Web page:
*NOTE: Businesses putting in measures to protect the health of their customers, staff and our community. Finding ways to work together is important. If you feel you are being denied service, reach out to the business to see if there are alternative ways to interact (e.g., curbside pick-up). 

The most important things about a mask are how well it fits and that it is made of adequate material.

Cloth masks:

  • Should be at least 3 layers of tightly woven fabric. The middle filter layer should be made of a polypropylene or hydro-phobic material.
  • A wire built-in to the nose area can help with a snug fit and reduce glasses fog.
  • Try blowing out a candle with the mask on to test it. The flame should not flicker when you blow through the mask.
  • Cloth masks should be washed regularly in hot water and dried fully between uses.

Disposable non-medical face masks:

  • These may look like surgical masks – but are not for use in medical settings.
  • They can provide protection if they have a snug fit and are meant to be single use.

Surgical or Procedural masks:

  • This style of mask can provide better filtration provided they are fit snugly to the face.
  • If the mask gaps at the sides try tying knots in the ear loops and tucking any excess mask material under so it fits snugly to the sides of the face and under the chin.

N95 style respirators:

How to put on, wear, and remove a mask properly:

  • Always wash or sanitize your hands well before and after putting on, adjusting or removing your mask
  • Handle the mask by the ear loops or straps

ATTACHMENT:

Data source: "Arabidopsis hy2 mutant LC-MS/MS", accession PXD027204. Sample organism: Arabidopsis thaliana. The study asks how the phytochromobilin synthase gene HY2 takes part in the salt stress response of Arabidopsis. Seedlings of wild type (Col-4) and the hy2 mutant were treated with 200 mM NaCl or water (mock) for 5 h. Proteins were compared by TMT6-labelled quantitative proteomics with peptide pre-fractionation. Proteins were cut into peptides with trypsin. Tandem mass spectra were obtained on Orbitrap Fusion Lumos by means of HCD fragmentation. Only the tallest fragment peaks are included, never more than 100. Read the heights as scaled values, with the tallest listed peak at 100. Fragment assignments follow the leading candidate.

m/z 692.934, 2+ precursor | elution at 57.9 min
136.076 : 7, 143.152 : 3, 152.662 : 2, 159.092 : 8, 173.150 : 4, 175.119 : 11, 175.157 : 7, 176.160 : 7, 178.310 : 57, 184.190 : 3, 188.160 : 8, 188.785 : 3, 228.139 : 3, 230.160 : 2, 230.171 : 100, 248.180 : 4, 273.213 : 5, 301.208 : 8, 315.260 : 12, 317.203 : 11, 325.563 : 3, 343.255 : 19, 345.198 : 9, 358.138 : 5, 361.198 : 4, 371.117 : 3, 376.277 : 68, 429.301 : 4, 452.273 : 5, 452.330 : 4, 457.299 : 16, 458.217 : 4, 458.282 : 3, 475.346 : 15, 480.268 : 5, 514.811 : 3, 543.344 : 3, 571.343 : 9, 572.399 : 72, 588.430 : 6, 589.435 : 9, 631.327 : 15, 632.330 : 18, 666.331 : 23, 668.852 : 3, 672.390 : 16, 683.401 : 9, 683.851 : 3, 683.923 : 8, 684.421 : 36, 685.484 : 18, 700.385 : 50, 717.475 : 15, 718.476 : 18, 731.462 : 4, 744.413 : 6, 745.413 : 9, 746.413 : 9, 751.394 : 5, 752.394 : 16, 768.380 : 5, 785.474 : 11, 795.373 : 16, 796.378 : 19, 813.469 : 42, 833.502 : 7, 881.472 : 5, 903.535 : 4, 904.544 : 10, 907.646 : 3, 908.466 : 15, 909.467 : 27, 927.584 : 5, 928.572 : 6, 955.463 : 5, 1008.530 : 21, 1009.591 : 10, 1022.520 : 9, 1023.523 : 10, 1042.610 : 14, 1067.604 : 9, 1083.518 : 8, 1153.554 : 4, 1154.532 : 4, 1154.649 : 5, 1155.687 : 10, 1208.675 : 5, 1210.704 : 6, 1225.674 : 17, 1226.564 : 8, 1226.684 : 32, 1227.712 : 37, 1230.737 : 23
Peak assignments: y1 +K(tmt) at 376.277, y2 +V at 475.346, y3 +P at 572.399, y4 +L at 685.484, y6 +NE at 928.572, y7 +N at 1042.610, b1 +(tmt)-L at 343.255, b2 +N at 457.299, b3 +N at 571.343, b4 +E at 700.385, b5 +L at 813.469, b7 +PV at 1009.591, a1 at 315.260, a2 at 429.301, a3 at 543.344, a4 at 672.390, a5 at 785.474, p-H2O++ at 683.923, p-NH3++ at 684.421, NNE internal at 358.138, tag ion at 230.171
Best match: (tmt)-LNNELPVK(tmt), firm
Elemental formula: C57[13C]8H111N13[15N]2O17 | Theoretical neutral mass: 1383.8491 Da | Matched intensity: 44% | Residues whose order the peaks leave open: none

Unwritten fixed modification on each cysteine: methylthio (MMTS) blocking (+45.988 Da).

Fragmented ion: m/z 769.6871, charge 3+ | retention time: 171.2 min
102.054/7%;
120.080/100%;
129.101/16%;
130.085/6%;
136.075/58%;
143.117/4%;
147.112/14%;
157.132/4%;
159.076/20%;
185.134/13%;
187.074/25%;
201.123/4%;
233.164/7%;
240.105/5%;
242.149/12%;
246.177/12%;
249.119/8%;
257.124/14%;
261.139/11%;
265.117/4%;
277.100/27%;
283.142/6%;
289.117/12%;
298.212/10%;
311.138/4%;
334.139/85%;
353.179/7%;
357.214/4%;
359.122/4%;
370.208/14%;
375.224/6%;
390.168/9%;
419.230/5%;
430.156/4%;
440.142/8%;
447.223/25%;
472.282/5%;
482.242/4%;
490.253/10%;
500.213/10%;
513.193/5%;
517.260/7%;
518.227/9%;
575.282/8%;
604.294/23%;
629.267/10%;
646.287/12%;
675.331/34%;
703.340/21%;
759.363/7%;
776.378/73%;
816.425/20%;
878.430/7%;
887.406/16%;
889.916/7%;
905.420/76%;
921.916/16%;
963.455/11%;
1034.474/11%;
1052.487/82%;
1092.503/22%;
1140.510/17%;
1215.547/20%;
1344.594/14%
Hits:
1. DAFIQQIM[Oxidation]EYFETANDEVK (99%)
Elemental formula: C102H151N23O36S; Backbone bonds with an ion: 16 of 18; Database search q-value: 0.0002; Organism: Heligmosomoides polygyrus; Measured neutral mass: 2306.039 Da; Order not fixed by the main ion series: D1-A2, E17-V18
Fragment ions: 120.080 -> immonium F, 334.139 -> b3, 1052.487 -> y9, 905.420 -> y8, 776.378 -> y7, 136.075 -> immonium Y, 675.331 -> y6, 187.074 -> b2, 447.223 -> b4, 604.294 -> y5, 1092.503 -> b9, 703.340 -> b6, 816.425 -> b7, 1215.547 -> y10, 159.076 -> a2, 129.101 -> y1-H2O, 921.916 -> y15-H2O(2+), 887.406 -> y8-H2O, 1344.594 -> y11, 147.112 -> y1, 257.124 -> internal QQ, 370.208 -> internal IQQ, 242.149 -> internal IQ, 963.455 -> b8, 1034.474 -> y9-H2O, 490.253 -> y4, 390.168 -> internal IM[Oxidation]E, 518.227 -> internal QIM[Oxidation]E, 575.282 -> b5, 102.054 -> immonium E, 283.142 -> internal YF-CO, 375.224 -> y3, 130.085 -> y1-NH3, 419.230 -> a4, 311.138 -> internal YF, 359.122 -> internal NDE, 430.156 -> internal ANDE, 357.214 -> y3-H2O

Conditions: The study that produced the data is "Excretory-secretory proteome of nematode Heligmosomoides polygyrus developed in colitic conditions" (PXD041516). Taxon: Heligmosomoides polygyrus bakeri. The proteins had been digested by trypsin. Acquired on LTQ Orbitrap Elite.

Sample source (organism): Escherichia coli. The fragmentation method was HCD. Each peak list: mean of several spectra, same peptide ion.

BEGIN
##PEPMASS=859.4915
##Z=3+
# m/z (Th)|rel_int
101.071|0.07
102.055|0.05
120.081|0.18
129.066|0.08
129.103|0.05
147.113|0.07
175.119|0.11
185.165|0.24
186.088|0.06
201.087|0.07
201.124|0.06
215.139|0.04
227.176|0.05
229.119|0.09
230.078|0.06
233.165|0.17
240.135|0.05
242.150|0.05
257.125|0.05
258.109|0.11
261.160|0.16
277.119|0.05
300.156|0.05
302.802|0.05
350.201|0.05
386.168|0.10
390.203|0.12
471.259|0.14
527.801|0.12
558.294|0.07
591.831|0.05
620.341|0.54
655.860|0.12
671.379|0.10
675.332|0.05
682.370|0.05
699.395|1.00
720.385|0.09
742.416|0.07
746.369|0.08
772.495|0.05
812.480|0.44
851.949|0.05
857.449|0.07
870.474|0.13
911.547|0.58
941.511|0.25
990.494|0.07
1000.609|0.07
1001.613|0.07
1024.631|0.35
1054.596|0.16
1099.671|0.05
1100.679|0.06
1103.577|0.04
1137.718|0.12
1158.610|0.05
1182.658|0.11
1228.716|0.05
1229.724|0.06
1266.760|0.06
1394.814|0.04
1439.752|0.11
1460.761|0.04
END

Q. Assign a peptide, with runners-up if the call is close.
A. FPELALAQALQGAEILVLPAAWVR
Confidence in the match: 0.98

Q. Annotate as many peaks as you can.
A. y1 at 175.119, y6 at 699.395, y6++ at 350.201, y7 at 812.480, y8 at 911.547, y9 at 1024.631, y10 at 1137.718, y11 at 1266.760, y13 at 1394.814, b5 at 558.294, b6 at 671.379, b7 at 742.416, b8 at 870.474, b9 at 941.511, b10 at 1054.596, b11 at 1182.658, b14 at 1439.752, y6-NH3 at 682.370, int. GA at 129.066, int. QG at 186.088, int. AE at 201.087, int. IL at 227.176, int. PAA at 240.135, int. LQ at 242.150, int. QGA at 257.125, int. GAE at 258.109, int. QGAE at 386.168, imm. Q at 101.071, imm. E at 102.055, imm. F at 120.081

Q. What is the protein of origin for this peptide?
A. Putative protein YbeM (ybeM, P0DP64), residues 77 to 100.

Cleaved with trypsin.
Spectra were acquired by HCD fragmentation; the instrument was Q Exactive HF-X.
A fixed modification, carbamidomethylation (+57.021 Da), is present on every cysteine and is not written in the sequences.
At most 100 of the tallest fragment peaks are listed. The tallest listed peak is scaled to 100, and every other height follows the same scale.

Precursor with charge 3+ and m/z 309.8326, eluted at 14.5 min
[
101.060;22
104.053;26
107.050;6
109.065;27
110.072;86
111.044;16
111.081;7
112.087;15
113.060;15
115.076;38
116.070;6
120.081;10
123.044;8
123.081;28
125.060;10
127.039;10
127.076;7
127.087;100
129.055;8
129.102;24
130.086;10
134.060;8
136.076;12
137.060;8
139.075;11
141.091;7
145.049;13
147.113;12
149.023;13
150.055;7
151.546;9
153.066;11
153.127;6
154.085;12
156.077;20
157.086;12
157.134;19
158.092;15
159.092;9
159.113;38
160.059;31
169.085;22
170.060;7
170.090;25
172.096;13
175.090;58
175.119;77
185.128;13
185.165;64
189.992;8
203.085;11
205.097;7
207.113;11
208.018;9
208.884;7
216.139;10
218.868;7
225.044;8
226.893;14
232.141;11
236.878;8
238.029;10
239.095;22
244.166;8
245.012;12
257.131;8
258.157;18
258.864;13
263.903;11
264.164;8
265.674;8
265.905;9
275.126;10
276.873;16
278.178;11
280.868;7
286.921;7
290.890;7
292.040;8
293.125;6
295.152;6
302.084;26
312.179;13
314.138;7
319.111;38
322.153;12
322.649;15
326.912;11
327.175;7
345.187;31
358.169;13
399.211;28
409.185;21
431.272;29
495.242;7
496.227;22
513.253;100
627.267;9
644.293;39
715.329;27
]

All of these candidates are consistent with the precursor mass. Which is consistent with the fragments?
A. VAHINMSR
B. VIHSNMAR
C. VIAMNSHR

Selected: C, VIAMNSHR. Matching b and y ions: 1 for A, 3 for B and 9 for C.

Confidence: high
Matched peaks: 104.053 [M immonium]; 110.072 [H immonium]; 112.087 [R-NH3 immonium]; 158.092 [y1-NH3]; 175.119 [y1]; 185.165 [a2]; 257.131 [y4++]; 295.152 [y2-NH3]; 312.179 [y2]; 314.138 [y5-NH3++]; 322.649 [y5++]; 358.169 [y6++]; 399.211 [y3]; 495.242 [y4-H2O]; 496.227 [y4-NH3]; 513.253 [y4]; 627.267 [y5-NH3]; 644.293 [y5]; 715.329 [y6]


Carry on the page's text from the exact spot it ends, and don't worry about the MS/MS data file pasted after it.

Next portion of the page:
• Ensure a snug fit over the nose, under the chin and against the sides of the face/cheeks
  • Adjust the straps if needed to reduce any air leaking out the sides
  • Keep facial hair trimmed to ensure a snug fit to the face
  • You can layer a cloth mask over a disposable mask for a better fit as long as you can breathe freely with both on
  • Don’t share masks with others
  • How to Put On and Remove a Face Covering/Mask

Additional resources for mask use:

Social Gatherings and Holidays

See this factsheet if you are planning a gathering or meeting.


Physical Activity and Mental Wellness

  • Limit your intake of media. Choose 1 or 2 times a day to update yourself on the latest news so you are not bombarded by a constant stream of negative information.
  • Focus on self-care by enjoying nutritious foods, being physically active and getting enough sleep. Our immune system works best when we take care of ourselves.
  • Assess your substance use. Many people may increase consumption of alcohol or cannabis because of excess stress or boredom. Excessive substance use can weaken your immune system and make you more susceptible to COVID-19. Check out Canada’s Guidance on alcohol and health to see if you are at risk.
  • Connect with friends and family over the phone or internet so you don’t feel isolated. Texting doesn’t give the same feeling of connection as seeing someone’s face or hearing their voice. There are lots of digital technologies that can help us connect while still keeping physically distant.
  • Recognize that our moods can shift frequently and it’s normal to be fine one day then not so much the next. Take the time to validate your feelings and practice self-care in a way that supports your mental well-being.

There are people ready to help you.

  • Kids Help Phone: 1-800-668-6868
    • Or text CONNECT to 686868